My Eagle scout friend Jody (whose ceremony I attended nearly 30 years ago) planned a family camping trip to Cloudland Canyon State Park in northwest GA for his birthday weekend, so being a good friend, I invited myself (plus my 3 children, wife, and dog) to join. We enjoyed it so much that a couple weekends later, we did it again, this time at DeSoto State Park by Fort Payne, Alabama (just east of Rome, GA), but this time, we didn’t bring dogs (but added our friend Jim Bob). So, after spending most of my 4+ decades not camping, we went twice in 4 weeks. Covid camping. Sounds illegal, right?
At Cloudland Canyon, we each had primitive sites on which to erect our tents (his family’s site was about a half mile through the woods from ours), so we set up our big tent for the children, and the smaller dome for the 2 adults. That afternoon, we hiked about 7 miles around the rim of the canyon and to a waterfall that was supposed to be full of water but was instead just a trickle, thanks to the lack of rain in August. We enjoyed multiple vista viewing points and spending a few hours in nature on a quiet Saturday afternoon.
That evening, the 4 grownups had mason jars of cocktails my bride pre-mixed as the 5 children made s’mores, and it was a great way to bring in Jody’s 45th year.
A few weekends later, we drove up to DeSoto State park on a Friday afternoon. This time, it was my family of 5, Jody + his 2 daughters, and Jim Bob + his 3 children at a group site. We left the dogs at home but all brought mountain bikes, as this state park has lots of trails of varying levels of difficulty, and they can be accessed right from the primitive camp sites.
It was nearly dark when our family joined the others Friday evening (thanks to President Trump’s landing at Dobbins, where I needed to get for a generator and mountain bike rental), so we cooked some meat and had cocktails by the campfire til after 1am. When the children woke us before 6am, well, we were glad to have Deathwish coffee beans provide energy renewal.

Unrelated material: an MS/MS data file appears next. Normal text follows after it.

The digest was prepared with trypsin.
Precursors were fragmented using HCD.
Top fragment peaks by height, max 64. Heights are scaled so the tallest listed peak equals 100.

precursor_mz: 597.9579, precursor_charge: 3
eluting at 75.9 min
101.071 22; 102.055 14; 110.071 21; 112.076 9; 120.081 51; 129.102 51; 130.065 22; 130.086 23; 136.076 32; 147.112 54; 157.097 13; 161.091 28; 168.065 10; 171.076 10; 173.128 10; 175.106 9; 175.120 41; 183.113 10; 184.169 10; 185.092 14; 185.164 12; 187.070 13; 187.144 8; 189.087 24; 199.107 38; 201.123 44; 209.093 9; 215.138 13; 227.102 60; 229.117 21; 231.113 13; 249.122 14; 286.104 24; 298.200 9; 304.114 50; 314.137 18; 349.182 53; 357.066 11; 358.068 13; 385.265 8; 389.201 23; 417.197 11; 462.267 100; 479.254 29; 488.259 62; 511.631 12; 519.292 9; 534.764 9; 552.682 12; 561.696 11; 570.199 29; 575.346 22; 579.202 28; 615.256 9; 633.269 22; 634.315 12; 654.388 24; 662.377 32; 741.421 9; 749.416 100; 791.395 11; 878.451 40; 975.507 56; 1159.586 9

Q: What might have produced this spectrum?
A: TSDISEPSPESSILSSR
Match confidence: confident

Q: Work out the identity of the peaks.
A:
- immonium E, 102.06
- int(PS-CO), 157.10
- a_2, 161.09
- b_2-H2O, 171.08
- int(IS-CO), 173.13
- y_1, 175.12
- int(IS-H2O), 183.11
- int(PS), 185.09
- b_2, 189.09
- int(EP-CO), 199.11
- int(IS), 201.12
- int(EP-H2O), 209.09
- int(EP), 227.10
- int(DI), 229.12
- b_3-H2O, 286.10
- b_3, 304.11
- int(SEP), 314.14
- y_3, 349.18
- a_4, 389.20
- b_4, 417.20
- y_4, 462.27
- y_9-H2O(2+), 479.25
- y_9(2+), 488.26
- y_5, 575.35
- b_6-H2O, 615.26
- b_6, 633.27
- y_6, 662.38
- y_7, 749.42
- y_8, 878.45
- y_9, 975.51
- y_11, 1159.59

We tried a group bike ride, but Jody’s tire blew on a particularly rocky section of the trail, so the kids rode, and the adults rotated riding with listening to college football at the campsite. I brought a couple smoked pork shoulders, and Jim Bob grilled wings at the picnic area down the gravel road from our site as Jody made the sauce, finishing just in time to watch the Alabama – Missouri game on the ipad.
Sunday, we struck camp and drove fifteen minutes south to Little River Canyon for a short hike, where I saw a van down by the river, and I missed the motivational talks Matt Foley used to give us on SNL.
Whenever I pause to think about things for which I’m grateful, having close relationships with my childhood friends is right up there behind having good health. I love that we can get together for a weekend in the woods with our children, sometimes with our dogs, sometimes with our spouses, and sometimes with bikes, but always with great food, laughter, and spirits. I love being able to create good memories and leave recharged for reentry into Real Life 2020.
I mean–look how happy all these children are! Considering they spent most of their free time constructing a tarped-off area behind their tents for pooping in the woods, I guess I shouldn’t be surprised. Pooping in the woods is fun, I hear! I wouldn’t know. My sphincter puts emotional barricades across my rear exit as soon as I start hammering in tent stakes, and such barricades stay until I return to my Japanese toilet with integrated bidet at home, whether it be a 2-day or 3-day weekend. Is just The Way of My Bowels. I’ve learned to accept it.
Hopefully, we can continue these short trips into the wild even as temperatures drop and leaves change (as long as I can get a signal for the Alabama games, of course). As fun as such time is in Summer, I love the prospect of going when bugs and lack of showering are less bothersome! And maybe…just maybe…if I practice the act of immersing in forest bathing enough, I too will be able to drop trou in the woods like my carefree children.